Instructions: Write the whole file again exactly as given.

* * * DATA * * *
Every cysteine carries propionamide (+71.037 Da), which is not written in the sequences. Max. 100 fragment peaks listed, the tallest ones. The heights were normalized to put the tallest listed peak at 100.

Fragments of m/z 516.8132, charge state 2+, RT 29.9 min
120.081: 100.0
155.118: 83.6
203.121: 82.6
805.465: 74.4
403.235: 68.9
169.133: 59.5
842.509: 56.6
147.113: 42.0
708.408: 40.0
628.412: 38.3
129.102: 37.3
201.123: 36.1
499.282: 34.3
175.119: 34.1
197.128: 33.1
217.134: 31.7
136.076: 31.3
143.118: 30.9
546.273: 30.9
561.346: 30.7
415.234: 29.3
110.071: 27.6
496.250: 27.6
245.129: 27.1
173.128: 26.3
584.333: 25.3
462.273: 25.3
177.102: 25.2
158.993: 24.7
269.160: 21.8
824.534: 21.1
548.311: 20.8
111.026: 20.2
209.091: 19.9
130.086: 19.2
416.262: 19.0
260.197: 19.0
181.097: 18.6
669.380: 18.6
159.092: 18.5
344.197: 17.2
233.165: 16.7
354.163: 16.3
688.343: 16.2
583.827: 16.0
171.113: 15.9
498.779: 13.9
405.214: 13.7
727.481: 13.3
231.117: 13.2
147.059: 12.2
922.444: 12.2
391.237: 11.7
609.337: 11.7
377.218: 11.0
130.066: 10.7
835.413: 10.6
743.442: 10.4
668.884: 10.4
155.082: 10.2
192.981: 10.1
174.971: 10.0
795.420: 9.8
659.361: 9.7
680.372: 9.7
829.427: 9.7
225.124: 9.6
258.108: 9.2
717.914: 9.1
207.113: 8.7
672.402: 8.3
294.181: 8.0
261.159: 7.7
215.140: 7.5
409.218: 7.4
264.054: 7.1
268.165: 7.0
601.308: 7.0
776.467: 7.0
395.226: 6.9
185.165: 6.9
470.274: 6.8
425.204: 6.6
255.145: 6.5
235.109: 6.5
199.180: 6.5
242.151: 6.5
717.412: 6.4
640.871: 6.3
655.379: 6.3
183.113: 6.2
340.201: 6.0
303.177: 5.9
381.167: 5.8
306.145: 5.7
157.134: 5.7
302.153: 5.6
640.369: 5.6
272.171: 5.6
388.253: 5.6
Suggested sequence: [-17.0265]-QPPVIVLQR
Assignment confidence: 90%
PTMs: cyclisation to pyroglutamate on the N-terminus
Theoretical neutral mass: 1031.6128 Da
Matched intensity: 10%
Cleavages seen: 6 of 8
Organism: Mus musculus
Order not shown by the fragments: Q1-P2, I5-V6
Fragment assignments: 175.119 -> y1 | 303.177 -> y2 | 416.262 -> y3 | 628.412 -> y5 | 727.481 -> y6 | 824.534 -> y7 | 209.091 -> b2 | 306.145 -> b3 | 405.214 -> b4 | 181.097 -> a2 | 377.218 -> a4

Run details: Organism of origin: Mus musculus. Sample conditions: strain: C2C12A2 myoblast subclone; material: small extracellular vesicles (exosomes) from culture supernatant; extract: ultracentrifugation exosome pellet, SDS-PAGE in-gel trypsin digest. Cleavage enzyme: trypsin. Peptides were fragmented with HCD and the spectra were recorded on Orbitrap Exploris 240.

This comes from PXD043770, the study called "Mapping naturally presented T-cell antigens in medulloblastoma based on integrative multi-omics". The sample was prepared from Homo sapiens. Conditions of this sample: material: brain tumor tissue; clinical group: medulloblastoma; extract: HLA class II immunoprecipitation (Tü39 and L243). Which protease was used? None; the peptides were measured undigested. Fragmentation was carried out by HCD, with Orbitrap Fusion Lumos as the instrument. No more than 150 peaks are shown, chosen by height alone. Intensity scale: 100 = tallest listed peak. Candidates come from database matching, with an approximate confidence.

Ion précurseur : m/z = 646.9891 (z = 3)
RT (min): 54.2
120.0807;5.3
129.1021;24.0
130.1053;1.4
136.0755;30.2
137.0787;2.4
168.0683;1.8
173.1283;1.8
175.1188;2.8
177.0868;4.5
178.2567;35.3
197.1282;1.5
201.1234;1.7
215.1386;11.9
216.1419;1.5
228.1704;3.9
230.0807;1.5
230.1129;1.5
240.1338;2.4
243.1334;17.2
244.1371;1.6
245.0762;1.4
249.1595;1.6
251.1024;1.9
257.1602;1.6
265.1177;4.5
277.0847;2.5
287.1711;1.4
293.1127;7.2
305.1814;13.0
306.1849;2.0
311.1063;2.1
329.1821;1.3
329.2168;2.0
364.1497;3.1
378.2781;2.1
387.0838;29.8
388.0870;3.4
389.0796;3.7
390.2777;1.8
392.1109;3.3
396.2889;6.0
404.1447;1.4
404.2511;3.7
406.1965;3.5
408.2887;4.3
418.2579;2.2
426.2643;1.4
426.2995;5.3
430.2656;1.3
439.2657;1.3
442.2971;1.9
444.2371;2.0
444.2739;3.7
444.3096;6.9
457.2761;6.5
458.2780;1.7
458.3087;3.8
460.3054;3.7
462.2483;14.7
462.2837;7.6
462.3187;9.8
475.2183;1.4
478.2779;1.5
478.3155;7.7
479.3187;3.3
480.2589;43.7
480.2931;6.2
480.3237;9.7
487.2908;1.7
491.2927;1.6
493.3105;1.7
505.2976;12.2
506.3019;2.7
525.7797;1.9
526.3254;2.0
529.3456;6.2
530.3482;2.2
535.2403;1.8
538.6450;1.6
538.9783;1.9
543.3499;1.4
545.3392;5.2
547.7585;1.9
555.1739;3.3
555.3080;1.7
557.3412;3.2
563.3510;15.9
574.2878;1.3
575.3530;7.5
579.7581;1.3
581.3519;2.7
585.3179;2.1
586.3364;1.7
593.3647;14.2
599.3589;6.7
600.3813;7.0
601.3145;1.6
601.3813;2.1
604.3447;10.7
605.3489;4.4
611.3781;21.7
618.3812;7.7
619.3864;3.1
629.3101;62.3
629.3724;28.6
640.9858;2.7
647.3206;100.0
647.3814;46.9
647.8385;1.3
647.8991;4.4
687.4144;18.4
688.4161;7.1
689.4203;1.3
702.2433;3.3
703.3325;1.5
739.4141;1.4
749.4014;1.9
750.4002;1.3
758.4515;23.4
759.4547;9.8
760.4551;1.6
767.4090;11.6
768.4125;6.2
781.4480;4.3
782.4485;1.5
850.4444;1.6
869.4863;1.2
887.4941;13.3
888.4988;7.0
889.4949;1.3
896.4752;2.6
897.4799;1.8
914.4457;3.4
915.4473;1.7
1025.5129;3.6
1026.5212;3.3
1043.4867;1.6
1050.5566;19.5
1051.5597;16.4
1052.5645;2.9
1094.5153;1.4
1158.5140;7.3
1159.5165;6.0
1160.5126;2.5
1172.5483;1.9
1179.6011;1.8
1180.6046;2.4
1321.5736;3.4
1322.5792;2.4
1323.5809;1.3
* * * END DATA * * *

Every cysteine carries propionamide (+71.037 Da), which is not written in the sequences. Max. 100 fragment peaks listed, the tallest ones. The heights were normalized to put the tallest listed peak at 100.

Fragments of m/z 516.8132, charge state 2+, RT 29.9 min
120.081: 100.0
155.118: 83.6
203.121: 82.6
805.465: 74.4
403.235: 68.9
169.133: 59.5
842.509: 56.6
147.113: 42.0
708.408: 40.0
628.412: 38.3
129.102: 37.3
201.123: 36.1
499.282: 34.3
175.119: 34.1
197.128: 33.1
217.134: 31.7
136.076: 31.3
143.118: 30.9
546.273: 30.9
561.346: 30.7
415.234: 29.3
110.071: 27.6
496.250: 27.6
245.129: 27.1
173.128: 26.3
584.333: 25.3
462.273: 25.3
177.102: 25.2
158.993: 24.7
269.160: 21.8
824.534: 21.1
548.311: 20.8
111.026: 20.2
209.091: 19.9
130.086: 19.2
416.262: 19.0
260.197: 19.0
181.097: 18.6
669.380: 18.6
159.092: 18.5
344.197: 17.2
233.165: 16.7
354.163: 16.3
688.343: 16.2
583.827: 16.0
171.113: 15.9
498.779: 13.9
405.214: 13.7
727.481: 13.3
231.117: 13.2
147.059: 12.2
922.444: 12.2
391.237: 11.7
609.337: 11.7
377.218: 11.0
130.066: 10.7
835.413: 10.6
743.442: 10.4
668.884: 10.4
155.082: 10.2
192.981: 10.1
174.971: 10.0
795.420: 9.8
659.361: 9.7
680.372: 9.7
829.427: 9.7
225.124: 9.6
258.108: 9.2
717.914: 9.1
207.113: 8.7
672.402: 8.3
294.181: 8.0
261.159: 7.7
215.140: 7.5
409.218: 7.4
264.054: 7.1
268.165: 7.0
601.308: 7.0
776.467: 7.0
395.226: 6.9
185.165: 6.9
470.274: 6.8
425.204: 6.6
255.145: 6.5
235.109: 6.5
199.180: 6.5
242.151: 6.5
717.412: 6.4
640.871: 6.3
655.379: 6.3
183.113: 6.2
340.201: 6.0
303.177: 5.9
381.167: 5.8
306.145: 5.7
157.134: 5.7
302.153: 5.6
640.369: 5.6
272.171: 5.6
388.253: 5.6
Suggested sequence: [-17.0265]-QPPVIVLQR
Assignment confidence: 90%
PTMs: cyclisation to pyroglutamate on the N-terminus
Theoretical neutral mass: 1031.6128 Da
Matched intensity: 10%
Cleavages seen: 6 of 8
Organism: Mus musculus
Order not shown by the fragments: Q1-P2, I5-V6
Fragment assignments: 175.119 -> y1 | 303.177 -> y2 | 416.262 -> y3 | 628.412 -> y5 | 727.481 -> y6 | 824.534 -> y7 | 209.091 -> b2 | 306.145 -> b3 | 405.214 -> b4 | 181.097 -> a2 | 377.218 -> a4

Run details: Organism of origin: Mus musculus. Sample conditions: strain: C2C12A2 myoblast subclone; material: small extracellular vesicles (exosomes) from culture supernatant; extract: ultracentrifugation exosome pellet, SDS-PAGE in-gel trypsin digest. Cleavage enzyme: trypsin. Peptides were fragmented with HCD and the spectra were recorded on Orbitrap Exploris 240.

This comes from PXD043770, the study called "Mapping naturally presented T-cell antigens in medulloblastoma based on integrative multi-omics". The sample was prepared from Homo sapiens. Conditions of this sample: material: brain tumor tissue; clinical group: medulloblastoma; extract: HLA class II immunoprecipitation (Tü39 and L243). Which protease was used? None; the peptides were measured undigested. Fragmentation was carried out by HCD, with Orbitrap Fusion Lumos as the instrument. No more than 150 peaks are shown, chosen by height alone. Intensity scale: 100 = tallest listed peak. Candidates come from database matching, with an approximate confidence.

Ion précurseur : m/z = 646.9891 (z = 3)
RT (min): 54.2
120.0807;5.3
129.1021;24.0
130.1053;1.4
136.0755;30.2
137.0787;2.4
168.0683;1.8
173.1283;1.8
175.1188;2.8
177.0868;4.5
178.2567;35.3
197.1282;1.5
201.1234;1.7
215.1386;11.9
216.1419;1.5
228.1704;3.9
230.0807;1.5
230.1129;1.5
240.1338;2.4
243.1334;17.2
244.1371;1.6
245.0762;1.4
249.1595;1.6
251.1024;1.9
257.1602;1.6
265.1177;4.5
277.0847;2.5
287.1711;1.4
293.1127;7.2
305.1814;13.0
306.1849;2.0
311.1063;2.1
329.1821;1.3
329.2168;2.0
364.1497;3.1
378.2781;2.1
387.0838;29.8
388.0870;3.4
389.0796;3.7
390.2777;1.8
392.1109;3.3
396.2889;6.0
404.1447;1.4
404.2511;3.7
406.1965;3.5
408.2887;4.3
418.2579;2.2
426.2643;1.4
426.2995;5.3
430.2656;1.3
439.2657;1.3
442.2971;1.9
444.2371;2.0
444.2739;3.7
444.3096;6.9
457.2761;6.5
458.2780;1.7
458.3087;3.8
460.3054;3.7
462.2483;14.7
462.2837;7.6
462.3187;9.8
475.2183;1.4
478.2779;1.5
478.3155;7.7
479.3187;3.3
480.2589;43.7
480.2931;6.2
480.3237;9.7
487.2908;1.7
491.2927;1.6
493.3105;1.7
505.2976;12.2
506.3019;2.7
525.7797;1.9
526.3254;2.0
529.3456;6.2
530.3482;2.2
535.2403;1.8
538.6450;1.6
538.9783;1.9
543.3499;1.4
545.3392;5.2
547.7585;1.9
555.1739;3.3
555.3080;1.7
557.3412;3.2
563.3510;15.9
574.2878;1.3
575.3530;7.5
579.7581;1.3
581.3519;2.7
585.3179;2.1
586.3364;1.7
593.3647;14.2
599.3589;6.7
600.3813;7.0
601.3145;1.6
601.3813;2.1
604.3447;10.7
605.3489;4.4
611.3781;21.7
618.3812;7.7
619.3864;3.1
629.3101;62.3
629.3724;28.6
640.9858;2.7
647.3206;100.0
647.3814;46.9
647.8385;1.3
647.8991;4.4
687.4144;18.4
688.4161;7.1
689.4203;1.3
702.2433;3.3
703.3325;1.5
739.4141;1.4
749.4014;1.9
750.4002;1.3
758.4515;23.4
759.4547;9.8
760.4551;1.6
767.4090;11.6
768.4125;6.2
781.4480;4.3
782.4485;1.5
850.4444;1.6
869.4863;1.2
887.4941;13.3
888.4988;7.0
889.4949;1.3
896.4752;2.6
897.4799;1.8
914.4457;3.4
915.4473;1.7
1025.5129;3.6
1026.5212;3.3
1043.4867;1.6
1050.5566;19.5
1051.5597;16.4
1052.5645;2.9
1094.5153;1.4
1158.5140;7.3
1159.5165;6.0
1160.5126;2.5
1172.5483;1.9
1179.6011;1.8
1180.6046;2.4
1321.5736;3.4
1322.5792;2.4
1323.5809;1.3